2003 Stelson Lecture - Percy Deift

Percy Deift
Professor Percy Deift of the Courant Institute has been the winner of several prizes including the 1998 Polya Prize. His research interests include spectral theory, inverse spectral theory, integrable systems and numerical linear algebra. Dr. Deift earned his M.Sc. in chemical engineering from the University of Natal and his M.Sc. in physics from Rhodes University. He completed his Ph.D. in mathematical physics from Princeton University. He has served as a visiting professor both at Caltech and the Institute for Advanced Study in Princeton. The NSF has funded his work since the late 1970s and honored him with the Special Creativity Award in 1997, 1998 and 1999.

 

Universality for mathematical and physical systems

All physical systems in equilibrium obey the laws of thermodynamics. In other words, whatever the precise nature of the interaction between the atoms and molecules at the microscopic level, at the macroscopic level, physical systems exhibit universal behavior in the sense that they are all governed by the same laws and formulae of thermodynamics. The speaker will recount some of the history of these ideas starting with Wigner's model for the scattering of neutrons and how they have led mathematicians to investigate universal behavior for a variety of mathematical systems. This is true not only for systems which have a physical origin, but also systems which arise in a purely mathematical context such as the Riemann hypothesis, and a version of the card game solitaire called patience sorting.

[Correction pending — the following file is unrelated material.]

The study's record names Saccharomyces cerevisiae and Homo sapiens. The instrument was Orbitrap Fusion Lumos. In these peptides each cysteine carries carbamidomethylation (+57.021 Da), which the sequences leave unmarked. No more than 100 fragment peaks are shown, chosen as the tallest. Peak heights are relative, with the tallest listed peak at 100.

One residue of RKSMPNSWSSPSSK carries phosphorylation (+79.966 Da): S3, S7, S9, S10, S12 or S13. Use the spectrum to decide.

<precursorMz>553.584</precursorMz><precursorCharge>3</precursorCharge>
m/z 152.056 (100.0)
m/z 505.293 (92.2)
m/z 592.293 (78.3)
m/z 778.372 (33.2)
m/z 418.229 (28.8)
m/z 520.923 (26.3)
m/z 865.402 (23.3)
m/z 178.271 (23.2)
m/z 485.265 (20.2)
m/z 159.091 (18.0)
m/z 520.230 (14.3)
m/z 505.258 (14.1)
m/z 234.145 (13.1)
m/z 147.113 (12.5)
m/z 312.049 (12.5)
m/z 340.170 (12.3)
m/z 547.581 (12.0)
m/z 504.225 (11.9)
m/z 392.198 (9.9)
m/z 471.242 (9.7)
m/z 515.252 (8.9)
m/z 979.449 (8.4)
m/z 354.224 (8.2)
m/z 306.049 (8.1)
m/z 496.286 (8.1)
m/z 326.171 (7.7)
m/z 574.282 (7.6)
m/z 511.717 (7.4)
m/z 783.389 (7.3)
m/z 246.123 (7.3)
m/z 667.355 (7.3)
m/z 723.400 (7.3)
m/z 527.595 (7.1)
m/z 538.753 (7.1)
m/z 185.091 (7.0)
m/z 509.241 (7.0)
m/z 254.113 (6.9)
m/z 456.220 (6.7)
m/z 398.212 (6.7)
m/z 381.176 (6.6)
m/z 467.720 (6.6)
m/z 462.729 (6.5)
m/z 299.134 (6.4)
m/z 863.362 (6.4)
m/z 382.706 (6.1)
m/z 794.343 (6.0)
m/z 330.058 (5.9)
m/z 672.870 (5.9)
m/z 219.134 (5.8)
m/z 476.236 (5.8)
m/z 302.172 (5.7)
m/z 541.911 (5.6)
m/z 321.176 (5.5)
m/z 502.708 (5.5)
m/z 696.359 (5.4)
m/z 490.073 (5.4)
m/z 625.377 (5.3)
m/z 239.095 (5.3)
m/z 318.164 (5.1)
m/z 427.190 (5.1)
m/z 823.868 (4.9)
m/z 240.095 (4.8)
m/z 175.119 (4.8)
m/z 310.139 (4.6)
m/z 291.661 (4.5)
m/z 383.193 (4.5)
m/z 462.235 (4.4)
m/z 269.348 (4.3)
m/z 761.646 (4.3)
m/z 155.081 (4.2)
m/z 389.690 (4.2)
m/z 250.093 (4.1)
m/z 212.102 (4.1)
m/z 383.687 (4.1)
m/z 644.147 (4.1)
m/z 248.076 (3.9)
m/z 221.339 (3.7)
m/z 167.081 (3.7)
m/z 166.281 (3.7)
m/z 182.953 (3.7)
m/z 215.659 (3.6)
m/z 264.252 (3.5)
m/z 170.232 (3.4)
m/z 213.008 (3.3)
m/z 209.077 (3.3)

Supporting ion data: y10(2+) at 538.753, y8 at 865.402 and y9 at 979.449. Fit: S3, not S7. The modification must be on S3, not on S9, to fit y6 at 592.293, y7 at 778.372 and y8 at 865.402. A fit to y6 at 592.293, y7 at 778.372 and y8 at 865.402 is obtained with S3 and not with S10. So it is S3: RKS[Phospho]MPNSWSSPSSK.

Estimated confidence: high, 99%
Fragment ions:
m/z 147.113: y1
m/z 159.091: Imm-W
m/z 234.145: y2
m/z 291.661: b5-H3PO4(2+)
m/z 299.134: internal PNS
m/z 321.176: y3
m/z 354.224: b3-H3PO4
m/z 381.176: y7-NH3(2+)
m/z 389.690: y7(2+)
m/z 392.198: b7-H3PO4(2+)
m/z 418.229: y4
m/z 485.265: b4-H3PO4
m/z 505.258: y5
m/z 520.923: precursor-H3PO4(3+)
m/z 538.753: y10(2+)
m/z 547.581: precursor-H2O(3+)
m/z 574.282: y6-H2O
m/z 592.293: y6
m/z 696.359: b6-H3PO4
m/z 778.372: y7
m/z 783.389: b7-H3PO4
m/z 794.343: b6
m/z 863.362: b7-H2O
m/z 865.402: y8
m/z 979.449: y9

Toeplitz and Hankel determinants, their prevalence, and their asymptotic evaluation

An extraordinary variety of quantities of physical and/or mathematical interest can be expressed in terms of a Toeplitz or Hankel determinant. Such representations arise in the moment problem, in quantum and classical physics, as well as various branches of chemistry. Most often the issue at hand is the asymptotic behavior of the quantity of interest as some parameter in the problem becomes large. In this talk the speaker will describe some recent developments in the asymptotic evaluation of Toeplitz and Hankel determinants using Riemann-Hilbert techniques. Universal aspects of the asymptotic behavior will also be discussed.

 

 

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